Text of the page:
People become busy as they try to juggle each aspect of their life. Professional commitments, family time, finishing school or certificate courses, and more take up a lot of time.

  3. Annah R. says:

    Thank you for the great articles accepting and loving yourself is very important, I have best friends that I see after a long time we keep in touch but when we see each other is like love at first sight.

  4. Delene V. says:

    Friendships are one of the most important aspects in our lives. Some people are temporary friends but teach you valuable lessons in life. Then you get the real, honest to your face friend who become your best friend. I have a best friend like that. We do not sugar coat anything. If something is wrong it is wrong and we tell it to each other’s faces. Yes, we have fought a lot of times but we always talk it through and be best friends again. We have laughed together, cried together, we even got matching tattoos for our special friendship. You only get a true friend like that once in a lifetime, cherish and nurture that friendship.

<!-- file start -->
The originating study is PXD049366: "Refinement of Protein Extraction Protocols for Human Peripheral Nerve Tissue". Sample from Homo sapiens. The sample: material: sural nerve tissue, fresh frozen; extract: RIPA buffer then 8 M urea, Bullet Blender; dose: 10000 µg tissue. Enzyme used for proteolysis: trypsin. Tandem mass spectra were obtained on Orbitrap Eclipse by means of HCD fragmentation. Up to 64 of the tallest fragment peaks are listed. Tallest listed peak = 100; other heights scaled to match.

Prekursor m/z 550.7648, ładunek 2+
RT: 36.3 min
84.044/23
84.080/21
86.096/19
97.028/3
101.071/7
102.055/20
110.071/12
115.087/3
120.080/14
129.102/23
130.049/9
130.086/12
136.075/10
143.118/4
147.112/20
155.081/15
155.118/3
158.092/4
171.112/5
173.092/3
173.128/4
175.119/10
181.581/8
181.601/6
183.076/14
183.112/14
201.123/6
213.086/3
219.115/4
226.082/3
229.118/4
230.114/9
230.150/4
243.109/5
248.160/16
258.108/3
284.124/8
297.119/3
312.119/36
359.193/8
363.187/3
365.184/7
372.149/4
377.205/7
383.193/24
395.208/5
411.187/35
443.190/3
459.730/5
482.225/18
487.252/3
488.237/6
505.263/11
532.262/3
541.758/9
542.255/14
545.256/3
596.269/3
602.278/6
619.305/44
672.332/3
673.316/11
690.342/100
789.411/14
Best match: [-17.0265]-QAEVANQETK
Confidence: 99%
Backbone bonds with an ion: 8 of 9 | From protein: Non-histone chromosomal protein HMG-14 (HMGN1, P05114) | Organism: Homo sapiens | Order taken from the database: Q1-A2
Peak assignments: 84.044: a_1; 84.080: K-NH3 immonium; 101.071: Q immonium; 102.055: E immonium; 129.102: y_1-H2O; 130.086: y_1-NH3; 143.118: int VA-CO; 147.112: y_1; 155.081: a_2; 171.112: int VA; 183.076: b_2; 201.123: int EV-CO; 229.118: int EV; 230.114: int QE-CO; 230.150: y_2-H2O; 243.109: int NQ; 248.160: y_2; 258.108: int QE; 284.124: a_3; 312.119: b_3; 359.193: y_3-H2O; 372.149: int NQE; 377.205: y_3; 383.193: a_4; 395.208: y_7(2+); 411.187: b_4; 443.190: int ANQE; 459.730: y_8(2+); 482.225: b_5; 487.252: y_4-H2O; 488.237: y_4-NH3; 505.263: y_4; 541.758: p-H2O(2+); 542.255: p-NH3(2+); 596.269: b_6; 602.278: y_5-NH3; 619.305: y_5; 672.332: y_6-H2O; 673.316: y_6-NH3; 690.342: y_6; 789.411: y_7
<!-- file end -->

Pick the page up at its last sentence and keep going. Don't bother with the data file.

5. Mumtaz M. says:

    It is so important to have good friends. Most of mine are my work colleagues as we spend most of the week together. Surprisingly, I have noticed recently that I am meeting and making friends with people on whatsapp. I have made new friends as I had to purchase some items from them and while chatting we got to know more about each others families and found a lot in common between ourselves. Sometimes we don’t have that opportunity to just be ourselves as we have too much going on in our lives. I find that I am better able to express myself to my friends than my family members and sometimes it just helps a lot when you have someone else to chat to and is not also going to judge you but just be there for you and help you through whatever you are going through. When you have a good friend be there for them in their good and bad times as loyal friends are very hard to find these days.

  6. Roxanne D. says:

    Its so true that we need to be a good friend first before seeking good friends. Cant expect good from others if we not good ourselves. And yes it starts with Self acceptance which many struggle with.

  7. Roxanne D. says:

    I have 2 best friends that i hardly see often like i use to. After getting married and having kids, life gets so busy that we dont always have time to other activities with friends, especially when having kids and being a working mom. But we always make time to message or call eachother to keep the connection going.